Despite the number of signs asking for help in nearly every store today or notes encouraging patience in restaurants due to staff shortages, a new report finds the US is far from having a real shortage of workers.
A new report from the Roosevelt Institute notes that the US could add 28 million additional jobs over the next decade if there is sustained and strong demand for labor. That is about 10 percentage points higher than the The Congressional Budget Office’s Estimation of Maximum Employment.
“It is absurd to say that there is a labor shortage in an absolute sense. There are a lot of people sitting on the sidelines who can and will enter the labor market if we just keep the current shortage,” says JW Mason, an author of the report and an economist at the Roosevelt Institute.
To determine maximum employment, Mason and team calculated the size of the latent labor force by essentially asking how many people could plausibly work in the U.S. by taking into account employment figures for race, gender, education and age. In doing so, they found that there is much more slack in the labor market than conventional measures of unemployment suggest.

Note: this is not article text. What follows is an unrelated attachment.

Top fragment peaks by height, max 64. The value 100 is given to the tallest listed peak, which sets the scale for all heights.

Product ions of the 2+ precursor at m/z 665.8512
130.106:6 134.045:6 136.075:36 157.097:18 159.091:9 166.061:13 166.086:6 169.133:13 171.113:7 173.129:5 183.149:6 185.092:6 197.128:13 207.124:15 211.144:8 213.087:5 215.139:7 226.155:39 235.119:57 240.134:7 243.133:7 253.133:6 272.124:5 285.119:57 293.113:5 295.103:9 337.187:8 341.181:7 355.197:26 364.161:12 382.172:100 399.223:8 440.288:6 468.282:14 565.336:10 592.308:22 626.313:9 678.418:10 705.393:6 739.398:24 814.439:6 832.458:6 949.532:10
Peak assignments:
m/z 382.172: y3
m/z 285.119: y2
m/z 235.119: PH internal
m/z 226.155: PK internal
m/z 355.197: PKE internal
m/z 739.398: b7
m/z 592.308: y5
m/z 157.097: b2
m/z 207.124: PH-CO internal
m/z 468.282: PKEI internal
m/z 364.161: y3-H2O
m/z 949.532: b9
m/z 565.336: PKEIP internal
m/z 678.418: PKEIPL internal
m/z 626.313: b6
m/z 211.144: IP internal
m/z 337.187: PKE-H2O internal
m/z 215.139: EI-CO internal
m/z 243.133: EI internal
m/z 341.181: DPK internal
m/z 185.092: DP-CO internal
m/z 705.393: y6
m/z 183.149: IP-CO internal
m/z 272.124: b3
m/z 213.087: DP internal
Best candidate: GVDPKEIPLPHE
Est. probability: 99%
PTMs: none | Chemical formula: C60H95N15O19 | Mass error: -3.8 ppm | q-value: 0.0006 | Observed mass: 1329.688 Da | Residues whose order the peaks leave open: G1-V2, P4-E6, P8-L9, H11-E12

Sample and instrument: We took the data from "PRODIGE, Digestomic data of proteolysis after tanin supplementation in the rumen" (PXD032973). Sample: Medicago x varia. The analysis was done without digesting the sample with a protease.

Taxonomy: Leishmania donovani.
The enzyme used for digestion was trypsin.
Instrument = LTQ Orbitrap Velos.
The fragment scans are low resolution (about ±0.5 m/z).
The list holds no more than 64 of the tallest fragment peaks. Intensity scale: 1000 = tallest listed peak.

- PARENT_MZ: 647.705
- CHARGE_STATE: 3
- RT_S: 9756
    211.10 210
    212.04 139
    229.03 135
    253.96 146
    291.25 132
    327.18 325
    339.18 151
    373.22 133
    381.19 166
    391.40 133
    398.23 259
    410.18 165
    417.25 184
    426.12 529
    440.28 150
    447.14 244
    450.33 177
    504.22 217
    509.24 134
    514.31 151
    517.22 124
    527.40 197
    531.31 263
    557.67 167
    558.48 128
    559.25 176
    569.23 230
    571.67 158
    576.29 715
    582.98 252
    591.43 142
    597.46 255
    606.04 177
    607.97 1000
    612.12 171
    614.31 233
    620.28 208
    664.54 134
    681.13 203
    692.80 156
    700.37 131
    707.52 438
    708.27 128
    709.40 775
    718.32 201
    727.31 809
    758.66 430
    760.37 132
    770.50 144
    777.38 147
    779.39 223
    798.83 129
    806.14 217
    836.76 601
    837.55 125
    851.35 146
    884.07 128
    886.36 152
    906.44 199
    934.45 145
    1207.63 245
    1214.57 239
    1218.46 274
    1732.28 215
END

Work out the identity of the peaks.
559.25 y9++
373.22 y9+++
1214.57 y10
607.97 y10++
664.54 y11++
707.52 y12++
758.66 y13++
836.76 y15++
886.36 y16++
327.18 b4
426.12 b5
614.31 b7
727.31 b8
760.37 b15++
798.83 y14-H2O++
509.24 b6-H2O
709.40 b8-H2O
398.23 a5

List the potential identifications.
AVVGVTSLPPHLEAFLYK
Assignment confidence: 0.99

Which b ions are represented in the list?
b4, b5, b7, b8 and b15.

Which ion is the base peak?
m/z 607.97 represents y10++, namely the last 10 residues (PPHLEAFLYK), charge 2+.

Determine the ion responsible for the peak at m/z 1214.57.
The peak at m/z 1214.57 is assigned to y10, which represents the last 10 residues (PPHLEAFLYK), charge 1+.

“Essentially, if you could close the racial employment gap, close the gender gap outside childcare, and just bring the education and age disparities back to where they were in the relatively recent past, that would be you 28 million additional employees,” Mason told Fortune.
That’s not to say that workers don’t face many barriers to employment, including systemic inequalities and discrimination. The report shows that black Americans, women and the less educated are more likely to be at the back of the queue.
“Employment discrimination is very important and we should not lose sight of that, but there are a lot of other barriers that make it easier for some people to get into work than others,” says Mason. That includes factors such as flexibility of employee schedules, location, and even background.
It’s worth noting, though, that the report estimates that adding these 28 million jobs would require an average annual employment growth rate of 2.7% — a rate the US hasn’t seen since the 1970s. “Just because we haven’t seen employment grow at this rate in recent years doesn’t mean it’s impossible,” the authors write.
And achieving this level of true full employment will be disruptive to employers. Companies and corporations may need to relax their standards or work much harder to recruit employees.
“Maybe you should consider people without the college degree you thought you needed, or people without as much experience as you thought you needed, or people who will be more picky about their schedule,” says Mason.
“People are used to a buyer’s market for labour, and that takes some getting used to. But adapting a little doesn’t mean an emergency, and it doesn’t mean we should deprive people of the opportunity to work just because it makes employers’ lives a little easier.”
This story was originally on Fortune.com